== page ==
Selecting the highest possible deductible is not always the best choice.
If you are a preferred risk, increasing a deductible from $250 to $1000 will not always save you for the added risk that you are taking on.
Price the cost of premiums for each deductible so that you can do your own cost-benefit analysis.
When do you need to pay for your deductible?
You do not always have to pay a deductible when you file a claim. The only time that a deductible will apply is when you are filing a comprehensive claim or some at-fault collision claims.
Here is when your deductible will apply:
— Comprehensive Claims
Comprehensive insurance is designed to pay for losses to your vehicle caused by things like fire, theft, vandalism, explosion, natural disaster, flood, and more.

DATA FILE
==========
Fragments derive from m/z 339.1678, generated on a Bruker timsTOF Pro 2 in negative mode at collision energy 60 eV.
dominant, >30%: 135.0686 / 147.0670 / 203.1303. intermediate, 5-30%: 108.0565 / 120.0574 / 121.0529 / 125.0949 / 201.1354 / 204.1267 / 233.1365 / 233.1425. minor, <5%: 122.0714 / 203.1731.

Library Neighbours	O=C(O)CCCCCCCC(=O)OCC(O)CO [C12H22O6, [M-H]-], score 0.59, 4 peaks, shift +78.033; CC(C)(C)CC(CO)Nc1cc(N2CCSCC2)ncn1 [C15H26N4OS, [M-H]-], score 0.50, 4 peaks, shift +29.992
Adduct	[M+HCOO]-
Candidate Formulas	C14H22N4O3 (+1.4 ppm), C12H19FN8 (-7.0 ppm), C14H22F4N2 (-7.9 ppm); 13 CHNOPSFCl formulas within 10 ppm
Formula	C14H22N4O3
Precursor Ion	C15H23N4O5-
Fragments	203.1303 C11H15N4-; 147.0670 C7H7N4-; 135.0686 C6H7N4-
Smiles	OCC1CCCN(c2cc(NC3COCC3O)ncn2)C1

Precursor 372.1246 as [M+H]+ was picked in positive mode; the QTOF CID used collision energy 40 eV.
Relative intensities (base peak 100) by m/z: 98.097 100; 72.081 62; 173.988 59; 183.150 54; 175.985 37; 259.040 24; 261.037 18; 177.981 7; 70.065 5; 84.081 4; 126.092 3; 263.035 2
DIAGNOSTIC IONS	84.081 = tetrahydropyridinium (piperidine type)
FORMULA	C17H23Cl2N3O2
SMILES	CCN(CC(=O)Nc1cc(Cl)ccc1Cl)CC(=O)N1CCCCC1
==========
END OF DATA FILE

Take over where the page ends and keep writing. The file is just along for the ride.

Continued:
While these are not-at-fault losses, your deductible will apply when you file the claim. The only time a deductible might be waived is when you are filing a glass breakage claim.
— Collision Claims
If you are not-at-fault for a collision, it is still important to have collision insurance. Your collision coverage will pay if the party who hits you is uninsured or if there is a dispute between your insurer and the third-party insurer that delays the settlement process.
When the claim is settled and you are found to be not at fault, you may be reimbursed.
Deductible offerings can vary from company to company and from state to state. Make sure that you compare pricing with several options before jumping at the opportunity to select a 4 figure dollar amount.